Note: Back-leakage pressure and pulsations will change in relation to engine speed and load. Analyse back-leakage pulsations and pressure under conditions equal to the ones reported by the customer.
1. Engine idling ZOOM OFF (Example waveform 1)
It is vitally important that all air is bled from the spill hoses and the WPS500X pressure transducer before you analyze the waveform for irregularities. With the engine at the correct operating temperature, you can carry out numerous momentary Wide Open Throttle (WOT) snap tests to purge the air from the injector back-leakage circuit as well as the WPS500X pressure transducer.
When the engine idle speed is stabilized and all loads applied to the engine have settled, you can measure the maximum peak back-leakage pressure (approximately 25 mbar in the example above).
Note: An increase in common rail pressure will be accompanied by an increase in back-leakage pressure.
Peak back-leakage pressure may vary depending on the system under test. Typical values average between 20 to 300 mbar.
Back-leakage pressure values have to be evaluated in relation to the customer's reported symptoms. Example 1: Symptoms of hard starting may be accompanied by an unusually high back-leakage pressure during cranking and uneven pulsations (see section 2 below).
Example 2: Symptoms of hesitation at high engine load will be accompanied by a momentary increase in back-leakage pressure and individually deformed pulsations (see section 2 below).
2. Engine idling Zoom level 3 (Example waveform 2)
While peak back-leakage pressure is important, you can use the zoom function of the WPS500X, with the firing order, to reveal the origin of uneven pulsations in the back-leakage waveform.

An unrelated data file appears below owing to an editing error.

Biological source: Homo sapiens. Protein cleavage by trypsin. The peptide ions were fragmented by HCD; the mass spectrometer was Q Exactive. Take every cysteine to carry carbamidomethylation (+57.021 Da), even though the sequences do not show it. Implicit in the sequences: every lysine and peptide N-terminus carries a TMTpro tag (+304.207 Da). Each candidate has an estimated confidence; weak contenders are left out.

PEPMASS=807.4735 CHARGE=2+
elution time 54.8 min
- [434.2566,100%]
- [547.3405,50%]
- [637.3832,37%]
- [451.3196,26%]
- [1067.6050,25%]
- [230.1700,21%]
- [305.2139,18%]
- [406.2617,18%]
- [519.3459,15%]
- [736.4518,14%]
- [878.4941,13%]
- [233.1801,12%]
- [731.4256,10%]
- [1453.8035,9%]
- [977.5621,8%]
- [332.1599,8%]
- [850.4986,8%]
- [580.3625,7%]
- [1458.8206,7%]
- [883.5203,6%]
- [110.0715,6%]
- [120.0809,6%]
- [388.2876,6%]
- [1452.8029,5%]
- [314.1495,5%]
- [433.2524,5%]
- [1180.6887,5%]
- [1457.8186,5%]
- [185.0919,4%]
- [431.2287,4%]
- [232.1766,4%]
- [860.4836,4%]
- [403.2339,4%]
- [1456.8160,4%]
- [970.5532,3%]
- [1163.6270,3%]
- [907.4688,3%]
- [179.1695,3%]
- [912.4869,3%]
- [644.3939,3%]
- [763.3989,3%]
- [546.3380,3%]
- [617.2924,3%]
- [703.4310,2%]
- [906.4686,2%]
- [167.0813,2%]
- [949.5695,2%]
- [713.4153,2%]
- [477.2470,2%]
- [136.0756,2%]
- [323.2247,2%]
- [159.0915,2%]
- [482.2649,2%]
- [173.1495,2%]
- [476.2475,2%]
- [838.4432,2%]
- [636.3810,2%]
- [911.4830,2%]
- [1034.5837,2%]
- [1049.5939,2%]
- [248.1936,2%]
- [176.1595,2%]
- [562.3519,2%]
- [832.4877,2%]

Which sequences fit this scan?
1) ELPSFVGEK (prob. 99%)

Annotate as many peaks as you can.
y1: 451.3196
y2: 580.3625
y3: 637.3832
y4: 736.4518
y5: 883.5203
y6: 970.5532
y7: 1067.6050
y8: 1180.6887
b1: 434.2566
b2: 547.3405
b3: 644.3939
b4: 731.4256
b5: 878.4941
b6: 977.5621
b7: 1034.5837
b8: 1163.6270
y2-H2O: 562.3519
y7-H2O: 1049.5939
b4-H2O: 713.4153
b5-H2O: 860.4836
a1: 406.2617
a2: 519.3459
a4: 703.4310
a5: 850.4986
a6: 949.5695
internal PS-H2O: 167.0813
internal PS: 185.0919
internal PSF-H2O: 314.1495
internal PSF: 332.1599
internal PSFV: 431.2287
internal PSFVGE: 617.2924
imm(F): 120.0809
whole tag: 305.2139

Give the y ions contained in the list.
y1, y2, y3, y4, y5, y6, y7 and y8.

You can identify the source of the pulsations by selecting ZOOM LEVEL 3 (press the ZOOM button 3 times on the front panel of the WPS500X). This has the effect of magnifying the pulsations in the back-leakage waveform only. These are formed by leak-off contributions from each injector. Do not refer to the pressure scale on the scope when you use the zoom function, as only the pulsations are displayed on the screen, not the back-leakage pressure value.
With the pulsations magnified like this, you can analyze the formation of each peak for uniformity and balance between peaks.
Peaks that are unevenly formed, or exhibit an irregular shape, indicate a potential injector failure due to internal sticking or worn components. Pulsations with amplitude high above other injectors indicate an injector that is contributing an increased amount of back-leakage in comparison to others. Equally, pulsations with an amplitude below other injectors indicate an injector with a reduced contribution to back-leakage and so a potential blockage or sticking components in the injector.
When you attempt to identify an offending injector due to irregularities in the magnified back-leakage pulsations, use the injection events on channel A of your oscilloscope.
Injector back-leakage pulsations are created during, or shortly after, the main injection event. Looking at Example waveform 1 and 2, the pulsations for each injector occurs directly above each injection event.
By using the Rotation markers to denote 0 and 720 degree rotation between switching events in injector 1, with four rotation partition rulers to divide the 720 degree rotation into 180 degree intervals, we can reveal the approximate position of the remaining injection events that take place during two full revolutions of the crankshaft (720 degrees).